By Chris Gilmour

Sometimes, you’ve got to take one on the chin in a PR crisis. And I admire the way British Airways has done just that while angry customers fly off the handle about being sold mispriced tickets.

More than 2000 tickets were sold for the laughably low price of £1 plus taxes. Passengers had snapped up return flights to the Middle East, which normally cost £1000-plus, for less than £200.

Passengers complained they had booked non-refundable accommodation at the other end on the strength of buying these cheap tickets and claim they will be left thousands of pounds out of pocket.

Now, BA could have gone down the good-guy route and honoured those tickets – a time-honoured crisis management strategy. Instead, they cancelled them to avoid setting a dangerous, and expensive, precedent.

Passengers threw their hands in the air, screaming about how they’d only been offered a £100 voucher as compensation but still had big hotel bills to pay.

Spot-on crisis management response

It’s bad publicity for BA, but I’d argue that sometimes you have to take it for the good of your business, and that a minor PR crisis like this is fleeting. It will be forgotten.

I’ve got to say, BA’s crisis management response has been spot-on. The airline was in the situation where it either let everyone fly and lost money, or staff had to work out whose sob stories were worst and let them travel on those cheap tickets.

It’s like that old aphorism: “You can please some of the people all of the time, and you can please all of the people some of the time, but you can’t please all of the people all of the time.”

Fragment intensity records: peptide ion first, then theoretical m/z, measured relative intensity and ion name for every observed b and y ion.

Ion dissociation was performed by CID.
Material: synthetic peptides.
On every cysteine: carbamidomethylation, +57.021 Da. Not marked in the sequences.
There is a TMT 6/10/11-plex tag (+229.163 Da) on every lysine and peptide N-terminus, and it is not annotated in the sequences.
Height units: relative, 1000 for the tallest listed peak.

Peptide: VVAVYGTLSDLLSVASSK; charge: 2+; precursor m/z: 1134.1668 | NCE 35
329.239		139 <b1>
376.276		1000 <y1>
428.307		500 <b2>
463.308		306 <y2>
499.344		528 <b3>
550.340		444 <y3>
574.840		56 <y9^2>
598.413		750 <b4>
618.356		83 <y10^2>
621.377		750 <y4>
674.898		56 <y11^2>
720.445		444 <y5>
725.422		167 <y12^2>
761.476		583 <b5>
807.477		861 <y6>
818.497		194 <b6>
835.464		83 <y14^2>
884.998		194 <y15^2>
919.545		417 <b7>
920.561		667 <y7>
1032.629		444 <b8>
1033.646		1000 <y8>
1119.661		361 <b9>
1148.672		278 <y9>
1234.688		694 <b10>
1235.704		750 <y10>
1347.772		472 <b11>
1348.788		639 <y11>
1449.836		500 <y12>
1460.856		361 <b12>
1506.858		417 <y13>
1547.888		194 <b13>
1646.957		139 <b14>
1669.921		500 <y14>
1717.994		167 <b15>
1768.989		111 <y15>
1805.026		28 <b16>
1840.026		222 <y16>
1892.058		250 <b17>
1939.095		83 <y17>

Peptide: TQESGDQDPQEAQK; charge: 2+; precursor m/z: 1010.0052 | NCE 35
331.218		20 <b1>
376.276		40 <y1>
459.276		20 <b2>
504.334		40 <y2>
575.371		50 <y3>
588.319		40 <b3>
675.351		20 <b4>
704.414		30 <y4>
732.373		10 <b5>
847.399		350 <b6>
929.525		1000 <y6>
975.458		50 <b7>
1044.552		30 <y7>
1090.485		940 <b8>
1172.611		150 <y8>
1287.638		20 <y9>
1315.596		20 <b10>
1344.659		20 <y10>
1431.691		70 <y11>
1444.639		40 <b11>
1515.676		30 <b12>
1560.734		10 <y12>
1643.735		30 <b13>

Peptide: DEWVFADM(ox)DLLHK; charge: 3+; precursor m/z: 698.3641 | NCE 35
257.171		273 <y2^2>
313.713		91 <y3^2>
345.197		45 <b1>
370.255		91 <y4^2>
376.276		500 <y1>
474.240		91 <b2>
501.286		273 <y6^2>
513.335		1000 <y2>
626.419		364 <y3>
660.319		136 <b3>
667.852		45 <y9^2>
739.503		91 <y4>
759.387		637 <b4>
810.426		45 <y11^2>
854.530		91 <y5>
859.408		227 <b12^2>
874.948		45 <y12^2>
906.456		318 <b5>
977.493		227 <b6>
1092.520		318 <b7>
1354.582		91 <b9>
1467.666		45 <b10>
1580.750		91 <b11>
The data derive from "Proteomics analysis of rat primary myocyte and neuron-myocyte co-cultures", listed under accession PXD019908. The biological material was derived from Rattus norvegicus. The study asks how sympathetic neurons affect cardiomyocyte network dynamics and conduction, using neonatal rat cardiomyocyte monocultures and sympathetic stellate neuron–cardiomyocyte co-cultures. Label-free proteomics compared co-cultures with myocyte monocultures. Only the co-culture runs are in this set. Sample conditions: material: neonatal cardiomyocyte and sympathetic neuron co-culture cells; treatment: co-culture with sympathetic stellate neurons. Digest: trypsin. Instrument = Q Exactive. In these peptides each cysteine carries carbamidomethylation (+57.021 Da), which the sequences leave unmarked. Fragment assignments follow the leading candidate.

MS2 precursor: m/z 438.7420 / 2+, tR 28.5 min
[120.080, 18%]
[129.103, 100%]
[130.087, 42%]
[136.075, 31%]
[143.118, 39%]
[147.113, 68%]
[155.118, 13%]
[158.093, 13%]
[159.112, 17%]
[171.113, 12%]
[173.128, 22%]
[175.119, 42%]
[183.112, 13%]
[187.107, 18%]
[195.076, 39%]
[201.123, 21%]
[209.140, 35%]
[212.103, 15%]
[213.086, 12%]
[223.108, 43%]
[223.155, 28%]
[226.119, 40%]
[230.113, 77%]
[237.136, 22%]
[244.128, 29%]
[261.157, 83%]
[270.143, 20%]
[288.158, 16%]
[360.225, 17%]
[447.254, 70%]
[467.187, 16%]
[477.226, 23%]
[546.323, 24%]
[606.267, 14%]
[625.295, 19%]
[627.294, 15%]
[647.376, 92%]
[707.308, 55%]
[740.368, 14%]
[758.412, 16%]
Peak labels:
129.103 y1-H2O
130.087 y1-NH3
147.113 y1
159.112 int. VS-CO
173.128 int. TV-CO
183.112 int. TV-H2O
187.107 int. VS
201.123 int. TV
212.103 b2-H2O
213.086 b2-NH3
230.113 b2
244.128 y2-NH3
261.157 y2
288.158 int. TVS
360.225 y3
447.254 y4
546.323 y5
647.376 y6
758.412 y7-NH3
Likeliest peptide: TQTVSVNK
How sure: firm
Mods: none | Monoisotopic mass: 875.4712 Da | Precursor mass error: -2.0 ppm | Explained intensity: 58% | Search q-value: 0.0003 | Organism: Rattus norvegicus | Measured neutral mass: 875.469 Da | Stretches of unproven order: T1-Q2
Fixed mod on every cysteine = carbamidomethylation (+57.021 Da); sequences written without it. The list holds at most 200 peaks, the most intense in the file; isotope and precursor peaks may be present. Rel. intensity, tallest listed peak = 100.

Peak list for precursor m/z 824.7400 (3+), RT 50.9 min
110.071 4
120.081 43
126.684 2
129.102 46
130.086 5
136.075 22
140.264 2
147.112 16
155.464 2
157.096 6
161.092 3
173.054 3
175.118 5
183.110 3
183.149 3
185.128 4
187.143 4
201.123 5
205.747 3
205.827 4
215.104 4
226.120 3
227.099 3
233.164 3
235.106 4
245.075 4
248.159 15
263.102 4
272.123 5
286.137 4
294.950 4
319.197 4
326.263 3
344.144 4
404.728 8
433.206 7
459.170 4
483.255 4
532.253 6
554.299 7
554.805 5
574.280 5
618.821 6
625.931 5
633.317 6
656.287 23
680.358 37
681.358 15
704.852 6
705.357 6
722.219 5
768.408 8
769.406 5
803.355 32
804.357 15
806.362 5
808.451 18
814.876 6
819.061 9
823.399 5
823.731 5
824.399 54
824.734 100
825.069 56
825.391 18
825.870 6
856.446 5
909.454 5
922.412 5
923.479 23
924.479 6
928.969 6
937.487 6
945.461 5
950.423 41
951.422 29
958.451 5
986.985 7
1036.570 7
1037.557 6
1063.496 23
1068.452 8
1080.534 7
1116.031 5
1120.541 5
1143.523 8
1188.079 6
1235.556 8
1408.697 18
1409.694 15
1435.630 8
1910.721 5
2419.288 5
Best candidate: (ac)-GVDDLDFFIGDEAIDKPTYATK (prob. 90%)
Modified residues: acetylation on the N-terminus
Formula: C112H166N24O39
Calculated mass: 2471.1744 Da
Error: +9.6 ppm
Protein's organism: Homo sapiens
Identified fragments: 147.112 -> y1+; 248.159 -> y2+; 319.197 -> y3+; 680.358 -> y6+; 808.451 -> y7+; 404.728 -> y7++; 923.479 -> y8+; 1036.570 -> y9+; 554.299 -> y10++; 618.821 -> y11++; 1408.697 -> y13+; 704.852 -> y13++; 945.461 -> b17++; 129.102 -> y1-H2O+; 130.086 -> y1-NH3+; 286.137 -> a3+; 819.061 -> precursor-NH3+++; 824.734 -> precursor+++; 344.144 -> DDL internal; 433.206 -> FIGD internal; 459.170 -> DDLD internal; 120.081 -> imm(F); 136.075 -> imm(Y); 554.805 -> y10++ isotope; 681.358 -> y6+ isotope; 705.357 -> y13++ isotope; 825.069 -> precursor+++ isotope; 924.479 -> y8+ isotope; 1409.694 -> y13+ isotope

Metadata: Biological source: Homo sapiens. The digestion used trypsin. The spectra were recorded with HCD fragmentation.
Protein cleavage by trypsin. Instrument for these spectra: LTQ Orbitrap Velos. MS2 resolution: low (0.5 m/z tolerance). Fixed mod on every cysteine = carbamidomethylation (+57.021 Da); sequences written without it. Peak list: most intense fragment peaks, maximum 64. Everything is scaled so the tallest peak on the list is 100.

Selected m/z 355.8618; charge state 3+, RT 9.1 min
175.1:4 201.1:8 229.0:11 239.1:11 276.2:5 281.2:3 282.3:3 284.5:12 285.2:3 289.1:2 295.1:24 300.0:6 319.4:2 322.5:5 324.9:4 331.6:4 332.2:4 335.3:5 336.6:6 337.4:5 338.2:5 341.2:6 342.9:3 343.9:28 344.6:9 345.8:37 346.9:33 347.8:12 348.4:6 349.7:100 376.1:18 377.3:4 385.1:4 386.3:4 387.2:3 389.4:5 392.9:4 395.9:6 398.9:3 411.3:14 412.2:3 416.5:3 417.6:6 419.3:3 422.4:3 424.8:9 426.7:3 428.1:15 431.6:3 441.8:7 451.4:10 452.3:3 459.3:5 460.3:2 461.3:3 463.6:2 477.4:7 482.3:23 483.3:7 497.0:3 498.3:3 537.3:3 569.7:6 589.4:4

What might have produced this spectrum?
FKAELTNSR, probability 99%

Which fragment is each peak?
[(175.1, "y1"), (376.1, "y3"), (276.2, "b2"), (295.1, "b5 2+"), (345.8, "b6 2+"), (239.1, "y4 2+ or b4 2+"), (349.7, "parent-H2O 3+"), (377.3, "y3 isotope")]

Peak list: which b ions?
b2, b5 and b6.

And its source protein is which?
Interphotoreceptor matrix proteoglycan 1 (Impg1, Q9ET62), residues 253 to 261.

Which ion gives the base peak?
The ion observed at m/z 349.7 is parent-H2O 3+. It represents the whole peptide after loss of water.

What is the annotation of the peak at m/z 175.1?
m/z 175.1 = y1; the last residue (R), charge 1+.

As BA has been saying, it’s a clear human error and people should have seen that it was a mistake. Anyone taking a chance on those cheap tickets should have known there was a chance they would be cancelled.

Consumer protection law covers this kind of situation and BA is perfectly right to use that to protect its business. As the airline’s statement said: “Errors like this are exceptionally rare, and if they do occur, under contract law, there is no binding contract between the parties. We have apologised to customers and offered a gesture of goodwill.”

Reputational damage

The people who bought those tickets should have known that they were obviously too cheap and had been wrongly priced as a result of human error.

It’s like those ATMs that mistakenly pay-out double because someone accidentally filled the £10 note tray with £20 notes. You really wouldn’t expect the bank to write off its losses when it can see exactly who has withdrawn what amount and when. It’s not quite stealing but it’s picking up something that you know you’re not entitled to.

BA has taken some hits during this PR crisis – there’s a bit of reputational damage and the financial cost of giving everyone whose tickets were cancelled a £100 voucher so they will still get a bargain, just not the bargain they were expecting.

I fly BA every week and, though it’s not the airline it once was, it’s still better than most. They’ve handled this minor crisis management situation in exactly the same way the likes of Ryanair would have – in fact, you’d be lucky to get a £10 voucher off of Michael O’Leary – and the budget brands wouldn’t face the same kind of criticism.

Being transparent about how you’re rectifying a difficult situation might bring a little bad publicity in the short-term but for the long-term strategy, with an eye on any future similar problems, it’s the right thing to do. 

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